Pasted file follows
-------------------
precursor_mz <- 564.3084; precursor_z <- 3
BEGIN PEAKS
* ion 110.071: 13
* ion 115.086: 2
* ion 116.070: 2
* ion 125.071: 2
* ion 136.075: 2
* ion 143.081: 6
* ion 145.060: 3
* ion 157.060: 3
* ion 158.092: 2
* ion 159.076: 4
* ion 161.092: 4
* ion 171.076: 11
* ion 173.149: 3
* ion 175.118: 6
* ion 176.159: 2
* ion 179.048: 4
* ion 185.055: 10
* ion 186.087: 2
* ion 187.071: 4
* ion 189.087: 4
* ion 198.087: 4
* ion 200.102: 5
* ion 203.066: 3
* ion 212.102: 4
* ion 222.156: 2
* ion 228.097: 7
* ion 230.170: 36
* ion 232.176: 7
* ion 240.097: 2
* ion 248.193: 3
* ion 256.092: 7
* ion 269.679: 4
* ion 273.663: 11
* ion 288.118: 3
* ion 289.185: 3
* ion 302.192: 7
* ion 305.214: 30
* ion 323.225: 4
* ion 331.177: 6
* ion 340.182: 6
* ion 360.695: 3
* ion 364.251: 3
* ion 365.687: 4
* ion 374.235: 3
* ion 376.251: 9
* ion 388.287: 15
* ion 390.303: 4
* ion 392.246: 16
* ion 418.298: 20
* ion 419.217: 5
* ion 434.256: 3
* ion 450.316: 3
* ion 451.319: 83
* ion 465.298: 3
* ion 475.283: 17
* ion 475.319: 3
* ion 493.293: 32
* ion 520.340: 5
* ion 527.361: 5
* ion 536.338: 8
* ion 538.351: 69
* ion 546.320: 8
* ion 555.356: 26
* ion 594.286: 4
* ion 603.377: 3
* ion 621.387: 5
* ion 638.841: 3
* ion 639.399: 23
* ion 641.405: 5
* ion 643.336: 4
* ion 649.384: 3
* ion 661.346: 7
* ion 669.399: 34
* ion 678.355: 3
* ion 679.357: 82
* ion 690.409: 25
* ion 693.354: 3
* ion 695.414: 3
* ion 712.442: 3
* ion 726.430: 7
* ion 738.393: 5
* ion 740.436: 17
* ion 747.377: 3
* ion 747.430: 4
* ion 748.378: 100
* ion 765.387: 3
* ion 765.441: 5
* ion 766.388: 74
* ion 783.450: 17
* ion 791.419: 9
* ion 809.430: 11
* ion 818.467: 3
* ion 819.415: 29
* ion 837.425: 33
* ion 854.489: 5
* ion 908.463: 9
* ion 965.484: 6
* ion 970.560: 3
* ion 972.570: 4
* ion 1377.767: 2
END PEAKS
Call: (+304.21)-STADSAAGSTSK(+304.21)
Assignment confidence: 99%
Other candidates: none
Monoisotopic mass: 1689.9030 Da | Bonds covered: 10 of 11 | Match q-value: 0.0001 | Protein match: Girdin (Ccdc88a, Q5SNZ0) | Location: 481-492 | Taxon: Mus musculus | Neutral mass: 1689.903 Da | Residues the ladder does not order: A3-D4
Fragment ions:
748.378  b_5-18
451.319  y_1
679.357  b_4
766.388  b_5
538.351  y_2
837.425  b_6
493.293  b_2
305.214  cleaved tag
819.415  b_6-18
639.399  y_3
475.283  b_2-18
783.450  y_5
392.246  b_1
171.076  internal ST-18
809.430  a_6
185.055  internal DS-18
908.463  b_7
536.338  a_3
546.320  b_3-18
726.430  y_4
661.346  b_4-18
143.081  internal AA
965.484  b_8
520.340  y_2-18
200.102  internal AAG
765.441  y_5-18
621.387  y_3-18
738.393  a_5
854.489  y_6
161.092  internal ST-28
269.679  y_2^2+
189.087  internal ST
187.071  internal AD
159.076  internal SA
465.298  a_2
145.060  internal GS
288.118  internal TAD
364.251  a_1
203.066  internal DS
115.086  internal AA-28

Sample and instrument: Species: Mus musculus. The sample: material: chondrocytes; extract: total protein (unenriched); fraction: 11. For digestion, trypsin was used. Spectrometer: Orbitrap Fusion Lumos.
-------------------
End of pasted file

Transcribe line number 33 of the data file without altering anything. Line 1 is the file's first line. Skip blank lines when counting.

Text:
* ion 256.092: 7